Spotted hyaena mating is highly polygynous and aseasonal and can be difficult because of the female’s reproductive tract.
Mating in spotted hyaenas is highly polygynous and aseasonal. The age at sexual maturity is about three years, although some males may be sexually active at two.
Males perform a bowing display to females before mating. The male lowers his muzzle to the ground, advances quickly toward the female, bows again, and then paws the ground close behind the female. The dominance of females assures that males are timid and will retreat immediately if the female shows any aggression.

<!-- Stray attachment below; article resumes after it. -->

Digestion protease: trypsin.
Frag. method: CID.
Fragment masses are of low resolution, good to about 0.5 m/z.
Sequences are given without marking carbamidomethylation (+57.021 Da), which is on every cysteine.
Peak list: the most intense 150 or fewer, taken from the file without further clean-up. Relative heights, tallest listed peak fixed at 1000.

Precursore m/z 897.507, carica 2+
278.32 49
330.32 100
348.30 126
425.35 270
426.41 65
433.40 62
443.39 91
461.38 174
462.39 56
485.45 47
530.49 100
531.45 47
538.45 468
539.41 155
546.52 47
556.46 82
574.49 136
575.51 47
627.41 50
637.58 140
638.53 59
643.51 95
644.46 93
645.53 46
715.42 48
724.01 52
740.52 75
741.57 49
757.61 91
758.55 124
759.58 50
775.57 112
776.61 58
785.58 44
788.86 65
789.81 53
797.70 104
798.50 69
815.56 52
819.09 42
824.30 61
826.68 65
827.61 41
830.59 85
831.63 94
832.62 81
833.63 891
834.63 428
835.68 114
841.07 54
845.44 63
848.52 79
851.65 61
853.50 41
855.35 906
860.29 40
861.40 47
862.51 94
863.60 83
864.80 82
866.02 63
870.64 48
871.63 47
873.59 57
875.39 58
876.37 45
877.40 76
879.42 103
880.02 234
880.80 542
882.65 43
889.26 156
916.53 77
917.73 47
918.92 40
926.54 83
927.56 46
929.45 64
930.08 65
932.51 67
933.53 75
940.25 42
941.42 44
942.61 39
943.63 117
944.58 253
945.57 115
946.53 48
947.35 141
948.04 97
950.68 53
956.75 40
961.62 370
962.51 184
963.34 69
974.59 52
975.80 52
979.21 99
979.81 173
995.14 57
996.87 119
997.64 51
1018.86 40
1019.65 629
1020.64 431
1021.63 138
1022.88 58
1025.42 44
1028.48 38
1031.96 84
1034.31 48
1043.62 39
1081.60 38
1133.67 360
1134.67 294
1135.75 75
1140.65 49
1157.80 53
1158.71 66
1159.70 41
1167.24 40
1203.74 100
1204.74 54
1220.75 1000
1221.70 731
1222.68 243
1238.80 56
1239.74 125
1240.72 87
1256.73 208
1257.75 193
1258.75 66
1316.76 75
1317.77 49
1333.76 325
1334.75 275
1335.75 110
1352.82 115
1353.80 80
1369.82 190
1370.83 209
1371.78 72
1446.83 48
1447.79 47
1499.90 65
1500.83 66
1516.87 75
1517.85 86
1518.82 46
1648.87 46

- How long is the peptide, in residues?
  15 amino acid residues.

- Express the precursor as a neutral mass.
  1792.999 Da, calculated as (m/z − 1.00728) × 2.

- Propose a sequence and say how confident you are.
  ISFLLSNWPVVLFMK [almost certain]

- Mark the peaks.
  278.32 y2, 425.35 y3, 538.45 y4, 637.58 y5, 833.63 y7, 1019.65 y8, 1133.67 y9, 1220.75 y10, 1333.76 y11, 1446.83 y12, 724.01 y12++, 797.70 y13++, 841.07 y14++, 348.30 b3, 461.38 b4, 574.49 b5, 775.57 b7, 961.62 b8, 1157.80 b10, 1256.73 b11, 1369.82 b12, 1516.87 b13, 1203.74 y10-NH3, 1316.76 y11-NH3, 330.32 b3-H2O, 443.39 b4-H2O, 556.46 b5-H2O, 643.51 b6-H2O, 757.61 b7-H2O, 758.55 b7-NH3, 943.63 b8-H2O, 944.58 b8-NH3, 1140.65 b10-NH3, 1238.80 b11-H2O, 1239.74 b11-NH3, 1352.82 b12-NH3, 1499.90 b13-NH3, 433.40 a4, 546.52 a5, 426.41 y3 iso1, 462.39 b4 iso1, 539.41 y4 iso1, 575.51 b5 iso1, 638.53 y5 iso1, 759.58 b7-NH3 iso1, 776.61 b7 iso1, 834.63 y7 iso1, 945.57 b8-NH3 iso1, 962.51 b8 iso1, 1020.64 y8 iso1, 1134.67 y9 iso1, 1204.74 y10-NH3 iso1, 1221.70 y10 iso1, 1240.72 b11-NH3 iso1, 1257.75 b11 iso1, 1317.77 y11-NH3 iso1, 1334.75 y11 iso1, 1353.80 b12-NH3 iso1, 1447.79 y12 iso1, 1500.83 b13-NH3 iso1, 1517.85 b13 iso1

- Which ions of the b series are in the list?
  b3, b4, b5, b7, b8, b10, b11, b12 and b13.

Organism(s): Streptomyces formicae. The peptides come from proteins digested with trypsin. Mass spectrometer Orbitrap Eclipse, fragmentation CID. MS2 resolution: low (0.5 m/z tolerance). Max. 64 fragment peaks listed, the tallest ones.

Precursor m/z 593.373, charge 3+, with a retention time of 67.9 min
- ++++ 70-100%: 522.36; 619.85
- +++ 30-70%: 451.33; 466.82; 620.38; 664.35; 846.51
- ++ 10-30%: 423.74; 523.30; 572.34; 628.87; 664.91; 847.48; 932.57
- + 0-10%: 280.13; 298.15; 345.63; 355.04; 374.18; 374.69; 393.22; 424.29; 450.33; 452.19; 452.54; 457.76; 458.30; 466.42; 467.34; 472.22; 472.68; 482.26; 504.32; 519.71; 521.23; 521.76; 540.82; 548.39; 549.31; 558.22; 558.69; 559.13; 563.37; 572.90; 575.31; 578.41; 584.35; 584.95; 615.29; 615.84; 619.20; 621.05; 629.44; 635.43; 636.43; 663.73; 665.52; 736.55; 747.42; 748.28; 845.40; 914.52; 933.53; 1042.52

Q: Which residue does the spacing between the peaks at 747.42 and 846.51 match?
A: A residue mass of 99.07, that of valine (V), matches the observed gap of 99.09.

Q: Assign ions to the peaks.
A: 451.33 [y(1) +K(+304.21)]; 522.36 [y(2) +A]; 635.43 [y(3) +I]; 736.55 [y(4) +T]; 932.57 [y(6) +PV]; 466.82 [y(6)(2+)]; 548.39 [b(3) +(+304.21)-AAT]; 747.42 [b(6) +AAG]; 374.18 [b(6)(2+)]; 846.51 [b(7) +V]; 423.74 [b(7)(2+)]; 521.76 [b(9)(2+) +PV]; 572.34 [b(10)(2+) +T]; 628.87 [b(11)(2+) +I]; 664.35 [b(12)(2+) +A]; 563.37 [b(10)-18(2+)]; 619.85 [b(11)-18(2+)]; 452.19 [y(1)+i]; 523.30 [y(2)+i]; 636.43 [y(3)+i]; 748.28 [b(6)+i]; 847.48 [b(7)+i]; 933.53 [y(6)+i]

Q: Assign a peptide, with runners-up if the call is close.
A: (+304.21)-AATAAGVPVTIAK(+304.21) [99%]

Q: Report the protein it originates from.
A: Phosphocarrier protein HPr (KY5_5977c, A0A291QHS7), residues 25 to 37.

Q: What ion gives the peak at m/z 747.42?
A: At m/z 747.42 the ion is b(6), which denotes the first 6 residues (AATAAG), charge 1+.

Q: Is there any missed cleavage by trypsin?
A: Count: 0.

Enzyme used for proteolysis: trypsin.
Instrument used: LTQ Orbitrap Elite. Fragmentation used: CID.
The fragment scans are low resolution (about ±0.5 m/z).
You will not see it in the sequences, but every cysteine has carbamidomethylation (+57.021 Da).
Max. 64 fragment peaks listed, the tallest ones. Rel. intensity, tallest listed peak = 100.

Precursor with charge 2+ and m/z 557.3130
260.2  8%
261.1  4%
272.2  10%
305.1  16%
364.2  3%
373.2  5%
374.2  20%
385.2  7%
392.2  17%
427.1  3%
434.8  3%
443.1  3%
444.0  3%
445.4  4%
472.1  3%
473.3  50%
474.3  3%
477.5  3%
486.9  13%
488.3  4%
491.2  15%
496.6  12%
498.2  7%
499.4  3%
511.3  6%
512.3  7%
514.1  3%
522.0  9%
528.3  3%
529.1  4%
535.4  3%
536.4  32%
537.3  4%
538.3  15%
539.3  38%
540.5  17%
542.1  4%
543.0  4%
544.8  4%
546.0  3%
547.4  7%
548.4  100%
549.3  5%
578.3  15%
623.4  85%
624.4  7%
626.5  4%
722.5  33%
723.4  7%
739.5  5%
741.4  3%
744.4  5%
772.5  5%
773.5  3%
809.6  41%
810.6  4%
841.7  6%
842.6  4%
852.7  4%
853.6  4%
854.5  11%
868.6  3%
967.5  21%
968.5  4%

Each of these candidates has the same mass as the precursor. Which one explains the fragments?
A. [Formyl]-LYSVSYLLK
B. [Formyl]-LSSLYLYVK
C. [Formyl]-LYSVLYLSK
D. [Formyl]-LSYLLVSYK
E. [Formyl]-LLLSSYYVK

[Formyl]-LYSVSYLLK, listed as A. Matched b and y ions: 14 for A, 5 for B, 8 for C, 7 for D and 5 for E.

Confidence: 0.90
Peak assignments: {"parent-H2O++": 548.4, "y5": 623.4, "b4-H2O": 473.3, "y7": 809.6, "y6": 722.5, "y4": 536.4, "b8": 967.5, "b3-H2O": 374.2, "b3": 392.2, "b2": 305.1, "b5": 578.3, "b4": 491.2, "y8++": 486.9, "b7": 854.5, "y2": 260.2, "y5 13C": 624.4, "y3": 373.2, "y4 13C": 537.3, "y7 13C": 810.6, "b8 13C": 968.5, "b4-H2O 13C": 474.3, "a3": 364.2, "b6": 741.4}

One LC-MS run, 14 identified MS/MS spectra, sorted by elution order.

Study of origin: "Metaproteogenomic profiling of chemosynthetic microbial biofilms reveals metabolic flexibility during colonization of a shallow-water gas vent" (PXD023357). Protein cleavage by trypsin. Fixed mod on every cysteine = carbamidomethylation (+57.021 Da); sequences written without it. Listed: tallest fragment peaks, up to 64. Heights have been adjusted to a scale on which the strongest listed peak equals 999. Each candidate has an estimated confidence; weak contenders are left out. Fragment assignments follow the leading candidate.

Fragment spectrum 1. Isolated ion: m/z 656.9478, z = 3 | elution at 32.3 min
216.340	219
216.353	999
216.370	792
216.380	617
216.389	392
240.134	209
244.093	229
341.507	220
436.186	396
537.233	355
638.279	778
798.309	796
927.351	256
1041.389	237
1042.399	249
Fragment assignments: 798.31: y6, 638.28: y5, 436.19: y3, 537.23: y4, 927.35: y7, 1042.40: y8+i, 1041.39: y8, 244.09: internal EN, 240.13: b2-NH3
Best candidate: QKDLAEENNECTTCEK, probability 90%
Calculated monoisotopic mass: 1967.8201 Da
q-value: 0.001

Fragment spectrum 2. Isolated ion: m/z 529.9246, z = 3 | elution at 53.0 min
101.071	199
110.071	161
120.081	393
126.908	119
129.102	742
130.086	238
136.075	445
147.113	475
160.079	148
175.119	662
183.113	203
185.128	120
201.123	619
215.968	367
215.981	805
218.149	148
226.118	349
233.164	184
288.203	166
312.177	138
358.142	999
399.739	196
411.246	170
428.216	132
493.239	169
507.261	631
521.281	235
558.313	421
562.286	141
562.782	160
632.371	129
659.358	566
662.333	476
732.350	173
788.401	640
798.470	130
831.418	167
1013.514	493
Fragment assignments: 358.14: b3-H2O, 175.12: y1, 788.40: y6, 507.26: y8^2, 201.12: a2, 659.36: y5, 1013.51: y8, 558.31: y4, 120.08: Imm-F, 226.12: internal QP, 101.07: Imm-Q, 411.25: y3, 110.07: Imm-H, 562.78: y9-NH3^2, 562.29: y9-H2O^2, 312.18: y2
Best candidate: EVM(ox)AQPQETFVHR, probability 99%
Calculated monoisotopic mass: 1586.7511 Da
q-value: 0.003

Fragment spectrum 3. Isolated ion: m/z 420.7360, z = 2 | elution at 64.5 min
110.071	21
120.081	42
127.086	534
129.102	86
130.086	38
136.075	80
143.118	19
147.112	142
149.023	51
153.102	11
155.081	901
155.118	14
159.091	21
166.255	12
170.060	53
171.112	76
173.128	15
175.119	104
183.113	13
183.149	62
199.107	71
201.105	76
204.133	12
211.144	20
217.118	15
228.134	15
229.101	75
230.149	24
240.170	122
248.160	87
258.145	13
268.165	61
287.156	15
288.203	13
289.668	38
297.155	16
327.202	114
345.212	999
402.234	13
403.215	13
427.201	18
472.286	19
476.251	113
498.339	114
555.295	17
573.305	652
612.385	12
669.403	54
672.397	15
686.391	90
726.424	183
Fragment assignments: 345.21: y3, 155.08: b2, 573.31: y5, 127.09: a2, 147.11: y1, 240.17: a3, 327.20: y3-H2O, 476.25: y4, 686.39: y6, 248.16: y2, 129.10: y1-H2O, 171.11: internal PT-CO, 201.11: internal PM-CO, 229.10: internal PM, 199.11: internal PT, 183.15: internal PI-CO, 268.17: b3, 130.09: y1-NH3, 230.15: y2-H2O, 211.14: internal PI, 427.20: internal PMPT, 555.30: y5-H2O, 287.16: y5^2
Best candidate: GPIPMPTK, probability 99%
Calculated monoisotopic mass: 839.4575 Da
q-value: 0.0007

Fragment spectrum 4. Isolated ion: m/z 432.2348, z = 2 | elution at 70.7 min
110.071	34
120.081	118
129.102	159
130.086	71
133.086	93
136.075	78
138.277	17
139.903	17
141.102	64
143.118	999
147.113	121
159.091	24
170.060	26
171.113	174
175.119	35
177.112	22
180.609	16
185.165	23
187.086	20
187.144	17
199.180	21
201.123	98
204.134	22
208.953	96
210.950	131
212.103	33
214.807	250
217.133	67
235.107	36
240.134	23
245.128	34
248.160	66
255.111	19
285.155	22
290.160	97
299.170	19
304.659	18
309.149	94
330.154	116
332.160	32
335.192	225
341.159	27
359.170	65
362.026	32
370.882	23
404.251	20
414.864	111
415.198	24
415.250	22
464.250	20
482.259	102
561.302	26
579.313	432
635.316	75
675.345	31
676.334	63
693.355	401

The female’s reproductive tract makes mating somewhat difficult. Male hyaenas approach and slide their haunches under the female to achieve intromission. Once intromission is acheived they move to a more typical mating posture, with the male’s underside resting on the female’s back. The female phallus is completely slack during mating.
• Image | © Tambako The Jaguar, Some Rights Reserved (CC BY-ND 2.0)
• Sources | (Estes, 1993; Frank, Holekamp, & Smale, 1995; Kingdon, 1977; Kruuk, 1972; Law, 2004; Nowak, 1999)